“What was your first job in a restaurant?” I asked.
“I was a hostess,” she answered. “I was 17. I didn’t even apply for the job.”
Our waiter placed the appetizer, fried stuffed squash blossoms, in front of us.
“Bon appetit,” he said in an accent that sounded authentically French.
They were golden brown and crunchy on the outside and filled with creamy Brie and olive oil. We were sitting outside at a little table at a little French bistro on a little street in the West Village a little while ago, on one of those summer nights when you can’t tell the difference between the air and your skin and you seem to fit perfectly into the world.
“What do you mean, you didn’t apply for the job? How did you get it then?” I asked her.
“Well, I had gone in to eat lunch, and I was by myself because my cousin worked there, and he told me they were looking for someone and that I would get the job since I was pretty.” She shrugged as if the fact of her beauty was of no consequence.
“Was that weird — I mean, that you were hired because of how you looked? Did it make you uncomfortable?”
She waited while our waters were refilled. “Thank you,” we both murmured involuntarily.
“I wasn’t uncomfortable, in the sense that I knew I would do a good job. I was confident in my ability.” She paused, biting her lip, thinking. “My whole life I’ve been dealing with people telling me how pretty I am, like strange men following me and stuff. But that summer I was completely objectified. I was told to wear certain dresses and the comments were obscene from the men sitting at the bar or waiting for tables. Somebody grabbed my ass.”
“Did you tell the management?”
“Yeah, but they were just like, ‘Oh, he’s a regular. He probably didn’t mean anything by it. It’s so crowded it was probably just an accident, he probably brushed you when he walked by.’ Stuff like that.”
“Why didn’t you leave?”
“I needed to save money for a car, for school. I didn’t want the hassle of finding a new job . . . and I liked the people, the ones I worked with and the ones I met at the door. It kept me busy and I knew that restaurant experience was something I could take with me when I went away to college.”
The appetizer plates were cleared. “Would you like another glass of wine, madame?” the waiter asked us, winking. We both nodded.
“So when you became a waitress, what was the biggest surprise for you?”
“Um, I guess I was thrown by how frequently people dismissed me. The ones that treated me like I wasn’t even human or like I was sub-level. Like — look over there.” She indicated through the window to the bar, where a single woman was seated. The woman was looking down at her phone while asking the bartender something. He was attempting to answer her while also trying to slide a place mat in front of her, but she didn’t pick up her elbows to accommodate him.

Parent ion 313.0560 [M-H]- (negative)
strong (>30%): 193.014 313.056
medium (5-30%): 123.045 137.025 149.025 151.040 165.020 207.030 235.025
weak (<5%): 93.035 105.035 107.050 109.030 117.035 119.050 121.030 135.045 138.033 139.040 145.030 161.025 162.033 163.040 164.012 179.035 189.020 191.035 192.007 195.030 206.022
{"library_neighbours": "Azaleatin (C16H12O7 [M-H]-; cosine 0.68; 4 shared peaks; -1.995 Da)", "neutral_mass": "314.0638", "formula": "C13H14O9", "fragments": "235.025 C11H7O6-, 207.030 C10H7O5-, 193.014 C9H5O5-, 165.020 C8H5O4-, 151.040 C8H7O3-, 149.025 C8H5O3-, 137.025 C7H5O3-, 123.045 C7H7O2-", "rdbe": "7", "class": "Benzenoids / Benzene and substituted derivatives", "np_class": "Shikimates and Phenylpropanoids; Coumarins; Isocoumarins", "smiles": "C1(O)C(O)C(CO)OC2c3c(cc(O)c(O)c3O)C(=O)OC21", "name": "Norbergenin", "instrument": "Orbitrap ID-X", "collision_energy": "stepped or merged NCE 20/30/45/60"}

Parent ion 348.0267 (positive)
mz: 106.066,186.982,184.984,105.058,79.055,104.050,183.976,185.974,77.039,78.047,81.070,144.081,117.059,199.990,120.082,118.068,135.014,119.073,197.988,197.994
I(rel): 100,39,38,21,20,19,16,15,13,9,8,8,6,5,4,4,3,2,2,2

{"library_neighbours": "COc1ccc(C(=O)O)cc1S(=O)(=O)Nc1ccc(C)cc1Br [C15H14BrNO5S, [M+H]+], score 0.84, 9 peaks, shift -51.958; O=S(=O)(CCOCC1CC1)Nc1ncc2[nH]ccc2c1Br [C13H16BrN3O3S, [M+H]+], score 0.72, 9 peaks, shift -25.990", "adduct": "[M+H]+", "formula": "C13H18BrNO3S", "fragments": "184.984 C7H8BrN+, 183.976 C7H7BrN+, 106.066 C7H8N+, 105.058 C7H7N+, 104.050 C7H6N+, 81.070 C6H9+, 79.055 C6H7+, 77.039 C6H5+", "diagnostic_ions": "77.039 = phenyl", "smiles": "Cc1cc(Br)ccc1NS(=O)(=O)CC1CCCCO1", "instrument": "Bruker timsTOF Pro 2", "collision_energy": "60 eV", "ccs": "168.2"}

“I mean,” she continued, “if you’re going out to eat, be conscious of your surroundings. I get that I’m here to wait on you, but sometimes you have to meet me halfway.”
“But as a paying guest, don’t you think she has the right to act in a way that’s most comfortable for her?”
“Sure, to a point. But that was just rude,” she said and shook her head.
“Madame,” said the waiter. I leaned back and he placed a tarte flambée on the table. “Bon appetit,” he said again.
“Excuse me, do you mind if I ask you where you’re from?”
“Ah, well. Me, I’m from Argentina, actually. But I’ve been working in this beautiful restaurant for 18 years and I find that people who are dining in a French restaurant prefer their waiters to sound French.” He laughed.
“Did people give you a hard time because of your Spanish accent?”
“Well, let me tell you that it made it difficult to interact, and personally I wanted to learn and meet people, and it was easier with a French accent. But let me tell you, the rudest customer I ever had was offended when I call her ‘Madame.’ She said, ‘This is America. Why did you call me that?’ I cannot believe it. But, you know, I have dignity. I was proud of how I handled it. I’m still happy, laughing, enjoying myself. I don’t have customers; I have friends. You beautiful ladies enjoy your dinner. You need anything, I’m right here.”
I watched him walk down his row of tables, checking on each one in turn, smiling, asking a question, clearing a plate. We bit into our entrees and sighed at the flavor. We lifted our glasses of wine and drank. Our bodies melted into the air and all around us people ate and drank and the waiters waited.